History Reconsidered: Writing to complicate the narrative, with Clint Smith
As part of our INCITEment series, Clint Smith presented in a workshop entitled “History Reconsidered: Writing to complicate the narrative." Clint Smith is a writer, teacher and Ph.D. candidate at Harvard University whose work has appeared in The New Yorker, The Atlantic, The Paris Review and The New Republic. During the presentation he read from several of his poems that covered everything from mass incarceration to the use of drones to warm memories of growing up with his parents. The conversation, held at Buell Hall, attracted more than 100 attendees.
This event is part of our INCITEment series which aims to promote conversation between the university community and the broader public. The goal of this public series is to improve public discourse surrounding the most pressing political and social issues which we currently face. This event was also co-sponsored by the Columbia University Institute for Research in African American Studies (IRAAS).
Principal Investigators that are a part of INCITE’s Research and Empirical Analysis of Labor Migration (REALM) project presented at the OECD’s International Forum on Migration Statistics as part of a panel, entitled “Pioneering Approaches for Data collection on Mobile Populations: Migrant Flows and Recruitment Pathways to the GCC.”
Organized by the International Organization for Migration (IOM), the Organization for Economic Co-operation and Development (OECD), and the UN Department of Economic and Social Affairs (UN DESA), the inaugural International Forum on Migration Statistics 2018 Conference brought together 500 participants from 90 countries, including government representatives, researchers, and civil society and private sector leaders. Participants presented on and discussed statistical research and policy on labor migration.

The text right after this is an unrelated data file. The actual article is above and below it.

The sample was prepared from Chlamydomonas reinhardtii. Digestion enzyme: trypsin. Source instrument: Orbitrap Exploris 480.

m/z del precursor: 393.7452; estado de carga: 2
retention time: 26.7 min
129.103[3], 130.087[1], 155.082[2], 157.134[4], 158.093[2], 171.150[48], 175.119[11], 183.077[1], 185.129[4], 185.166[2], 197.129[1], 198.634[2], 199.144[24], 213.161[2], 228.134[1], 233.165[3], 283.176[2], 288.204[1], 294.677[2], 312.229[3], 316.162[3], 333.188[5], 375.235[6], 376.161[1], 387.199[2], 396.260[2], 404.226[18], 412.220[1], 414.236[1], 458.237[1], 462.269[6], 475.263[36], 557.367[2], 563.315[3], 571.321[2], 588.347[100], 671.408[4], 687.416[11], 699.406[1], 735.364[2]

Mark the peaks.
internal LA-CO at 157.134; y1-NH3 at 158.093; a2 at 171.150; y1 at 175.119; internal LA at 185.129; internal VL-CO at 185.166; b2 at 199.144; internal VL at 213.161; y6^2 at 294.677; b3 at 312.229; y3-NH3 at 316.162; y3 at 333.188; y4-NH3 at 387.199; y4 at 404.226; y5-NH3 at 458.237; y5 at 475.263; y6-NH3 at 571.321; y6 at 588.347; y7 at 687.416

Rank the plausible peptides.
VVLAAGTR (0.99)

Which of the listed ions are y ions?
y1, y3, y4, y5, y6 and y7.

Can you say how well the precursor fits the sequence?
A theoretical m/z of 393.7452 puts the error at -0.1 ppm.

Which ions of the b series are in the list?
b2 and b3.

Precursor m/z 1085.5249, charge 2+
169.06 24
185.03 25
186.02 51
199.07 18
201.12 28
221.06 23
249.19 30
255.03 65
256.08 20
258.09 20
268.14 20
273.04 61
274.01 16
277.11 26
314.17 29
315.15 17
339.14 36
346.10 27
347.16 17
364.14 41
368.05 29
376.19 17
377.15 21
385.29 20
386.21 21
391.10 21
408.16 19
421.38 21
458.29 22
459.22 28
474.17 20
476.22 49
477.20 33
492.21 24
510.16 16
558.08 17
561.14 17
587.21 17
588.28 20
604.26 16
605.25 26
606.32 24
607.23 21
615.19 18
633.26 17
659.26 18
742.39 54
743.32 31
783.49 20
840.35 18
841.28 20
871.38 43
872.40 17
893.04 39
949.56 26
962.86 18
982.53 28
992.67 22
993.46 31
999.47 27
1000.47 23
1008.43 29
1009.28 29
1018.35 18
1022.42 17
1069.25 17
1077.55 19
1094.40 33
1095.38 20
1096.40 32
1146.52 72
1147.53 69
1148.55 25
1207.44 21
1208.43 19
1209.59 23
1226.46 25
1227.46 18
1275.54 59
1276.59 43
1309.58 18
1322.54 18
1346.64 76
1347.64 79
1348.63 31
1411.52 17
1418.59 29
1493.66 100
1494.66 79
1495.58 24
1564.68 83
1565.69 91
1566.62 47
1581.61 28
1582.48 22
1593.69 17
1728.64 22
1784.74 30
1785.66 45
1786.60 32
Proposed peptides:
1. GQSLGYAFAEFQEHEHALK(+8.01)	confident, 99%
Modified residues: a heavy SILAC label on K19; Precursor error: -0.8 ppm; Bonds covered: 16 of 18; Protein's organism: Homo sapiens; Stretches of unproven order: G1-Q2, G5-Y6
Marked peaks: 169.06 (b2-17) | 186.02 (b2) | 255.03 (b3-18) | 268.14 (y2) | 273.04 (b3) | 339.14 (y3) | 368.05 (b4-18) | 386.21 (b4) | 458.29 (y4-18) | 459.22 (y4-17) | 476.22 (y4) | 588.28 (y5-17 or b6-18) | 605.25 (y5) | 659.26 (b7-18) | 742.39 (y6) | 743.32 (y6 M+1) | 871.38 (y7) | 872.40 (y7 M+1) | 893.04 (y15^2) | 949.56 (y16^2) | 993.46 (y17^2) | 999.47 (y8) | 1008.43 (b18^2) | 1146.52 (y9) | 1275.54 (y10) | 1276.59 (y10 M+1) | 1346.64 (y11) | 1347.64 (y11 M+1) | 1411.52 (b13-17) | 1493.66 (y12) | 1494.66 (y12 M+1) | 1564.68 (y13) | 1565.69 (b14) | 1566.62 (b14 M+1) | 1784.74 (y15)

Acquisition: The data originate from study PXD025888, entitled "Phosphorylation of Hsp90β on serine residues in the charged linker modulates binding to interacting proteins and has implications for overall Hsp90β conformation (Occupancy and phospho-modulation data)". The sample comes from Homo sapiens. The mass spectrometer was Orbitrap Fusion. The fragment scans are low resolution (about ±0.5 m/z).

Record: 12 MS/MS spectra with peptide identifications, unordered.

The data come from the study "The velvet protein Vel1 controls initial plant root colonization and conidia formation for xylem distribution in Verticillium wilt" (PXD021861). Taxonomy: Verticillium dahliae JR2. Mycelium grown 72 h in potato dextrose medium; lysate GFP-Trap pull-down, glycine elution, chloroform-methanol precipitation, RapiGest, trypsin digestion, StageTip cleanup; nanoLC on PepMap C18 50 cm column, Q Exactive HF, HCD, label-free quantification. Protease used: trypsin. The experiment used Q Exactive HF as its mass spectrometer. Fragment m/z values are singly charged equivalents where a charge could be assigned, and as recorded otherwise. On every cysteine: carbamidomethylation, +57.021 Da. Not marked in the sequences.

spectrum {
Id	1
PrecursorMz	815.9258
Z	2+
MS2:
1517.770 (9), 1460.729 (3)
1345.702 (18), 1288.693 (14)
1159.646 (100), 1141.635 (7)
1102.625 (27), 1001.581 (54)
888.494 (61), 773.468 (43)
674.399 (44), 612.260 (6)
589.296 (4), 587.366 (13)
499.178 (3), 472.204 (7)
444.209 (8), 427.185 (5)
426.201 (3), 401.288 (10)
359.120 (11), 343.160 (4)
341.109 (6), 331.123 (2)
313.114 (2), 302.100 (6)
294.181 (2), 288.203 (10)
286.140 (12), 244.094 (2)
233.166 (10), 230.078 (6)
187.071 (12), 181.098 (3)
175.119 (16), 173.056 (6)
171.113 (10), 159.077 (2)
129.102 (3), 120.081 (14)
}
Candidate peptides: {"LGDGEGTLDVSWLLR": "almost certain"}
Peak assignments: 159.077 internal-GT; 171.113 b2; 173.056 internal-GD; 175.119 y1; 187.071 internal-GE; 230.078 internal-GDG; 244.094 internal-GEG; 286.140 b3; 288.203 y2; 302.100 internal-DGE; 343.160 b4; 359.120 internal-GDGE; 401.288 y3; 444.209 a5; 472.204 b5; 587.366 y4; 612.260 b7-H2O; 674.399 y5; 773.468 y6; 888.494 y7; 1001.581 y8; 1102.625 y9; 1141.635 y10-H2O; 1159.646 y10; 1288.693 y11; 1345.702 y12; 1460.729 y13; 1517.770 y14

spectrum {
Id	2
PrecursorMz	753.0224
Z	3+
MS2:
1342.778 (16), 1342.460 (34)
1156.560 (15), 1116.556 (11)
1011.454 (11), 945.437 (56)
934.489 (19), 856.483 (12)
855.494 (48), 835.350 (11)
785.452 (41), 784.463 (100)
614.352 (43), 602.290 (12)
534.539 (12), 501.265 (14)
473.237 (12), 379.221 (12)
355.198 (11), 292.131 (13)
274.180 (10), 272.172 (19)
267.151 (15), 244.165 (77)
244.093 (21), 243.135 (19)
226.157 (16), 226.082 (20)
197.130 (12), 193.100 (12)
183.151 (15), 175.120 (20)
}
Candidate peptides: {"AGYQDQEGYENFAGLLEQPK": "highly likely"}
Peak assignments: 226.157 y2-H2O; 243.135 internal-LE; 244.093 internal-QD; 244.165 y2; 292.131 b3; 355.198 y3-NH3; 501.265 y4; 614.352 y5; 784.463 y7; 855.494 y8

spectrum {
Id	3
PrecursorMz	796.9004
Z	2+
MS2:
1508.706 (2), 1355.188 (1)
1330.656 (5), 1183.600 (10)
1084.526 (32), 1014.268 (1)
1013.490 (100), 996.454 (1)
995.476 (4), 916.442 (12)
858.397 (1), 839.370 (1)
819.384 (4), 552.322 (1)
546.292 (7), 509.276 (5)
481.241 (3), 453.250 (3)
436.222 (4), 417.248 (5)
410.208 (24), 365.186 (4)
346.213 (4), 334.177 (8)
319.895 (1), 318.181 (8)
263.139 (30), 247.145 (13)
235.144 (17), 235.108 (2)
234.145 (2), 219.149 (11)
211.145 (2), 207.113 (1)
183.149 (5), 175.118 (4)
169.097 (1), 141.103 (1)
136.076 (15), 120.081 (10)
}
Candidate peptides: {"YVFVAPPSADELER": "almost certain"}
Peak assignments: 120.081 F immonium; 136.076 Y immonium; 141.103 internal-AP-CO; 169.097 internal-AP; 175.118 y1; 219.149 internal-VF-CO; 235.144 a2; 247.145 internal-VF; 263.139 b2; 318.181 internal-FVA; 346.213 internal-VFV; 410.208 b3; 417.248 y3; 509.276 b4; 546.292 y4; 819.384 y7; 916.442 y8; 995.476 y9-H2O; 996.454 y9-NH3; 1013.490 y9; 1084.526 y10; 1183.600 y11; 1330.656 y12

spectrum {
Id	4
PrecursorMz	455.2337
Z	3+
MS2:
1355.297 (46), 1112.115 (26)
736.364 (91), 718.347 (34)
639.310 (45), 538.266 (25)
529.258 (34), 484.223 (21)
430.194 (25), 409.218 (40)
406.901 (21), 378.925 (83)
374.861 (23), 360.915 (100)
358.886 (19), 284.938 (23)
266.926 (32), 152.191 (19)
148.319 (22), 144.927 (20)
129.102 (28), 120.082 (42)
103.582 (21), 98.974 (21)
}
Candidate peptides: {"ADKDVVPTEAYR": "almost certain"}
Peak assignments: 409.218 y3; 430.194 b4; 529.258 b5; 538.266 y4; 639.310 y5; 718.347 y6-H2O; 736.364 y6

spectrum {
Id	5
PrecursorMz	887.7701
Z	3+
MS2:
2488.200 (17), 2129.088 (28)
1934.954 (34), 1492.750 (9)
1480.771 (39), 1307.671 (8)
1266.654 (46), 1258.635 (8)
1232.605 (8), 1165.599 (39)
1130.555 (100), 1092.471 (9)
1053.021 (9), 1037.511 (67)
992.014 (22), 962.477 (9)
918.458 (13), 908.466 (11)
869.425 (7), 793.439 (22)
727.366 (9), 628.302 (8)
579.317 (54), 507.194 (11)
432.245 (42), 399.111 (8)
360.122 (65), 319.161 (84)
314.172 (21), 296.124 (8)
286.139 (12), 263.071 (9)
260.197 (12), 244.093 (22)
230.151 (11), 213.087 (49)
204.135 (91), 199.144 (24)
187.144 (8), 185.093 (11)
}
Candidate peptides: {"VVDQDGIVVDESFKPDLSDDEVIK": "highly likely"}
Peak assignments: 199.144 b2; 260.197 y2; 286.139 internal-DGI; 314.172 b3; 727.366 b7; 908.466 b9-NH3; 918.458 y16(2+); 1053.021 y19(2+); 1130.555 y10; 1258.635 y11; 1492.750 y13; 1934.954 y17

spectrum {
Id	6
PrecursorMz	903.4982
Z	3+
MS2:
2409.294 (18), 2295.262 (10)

Chaired by INCITE’s Charlotte Wang, the panel included several REALM investigators presenting on the innovative methods they are using to improve statistical research on temporary migration. The participants and presentations are as follows:
“Pairing Administrative Datasets with Google Trends to Infer Migrant Flows and Sending Country Impacts”
Susan Godlonton, Williams College, Department of Economics
“Using Mobile Phone Technology to Study Migrant Recruitment Processes in Pakistan”
Rabia Malik, New York University in Abu Dhabi, Department of Political Science
"A Large-Scale Survey of International Migrants from a Rural Area of Bangladesh”
Randall Kuhn, University of California Los Angeles, Fielding School of Public Health
“Tracing Informal Recruitment Relationships through Panel Surveys on Migrants”
Bilesha Weeraratne, Institute of Policy Studies of Sri Lanka
For more information on these specific studies and others, please see our current projects page. Thanks to everyone who participated in this important conference!
The Columbia Center for Oral History Research (CCOHR) and INCITE have recently completed an oral history project with the Harriman Institute at Columbia University. The project investigated the impressive role played by the Harriman Institute in area studies and academia and its influence on US foreign policy in the post-Soviet region. By analyzing the history of the field of area studies, CCOHR and INCITE aimed to understand the relationship between the academy and government in the development of foreign policy.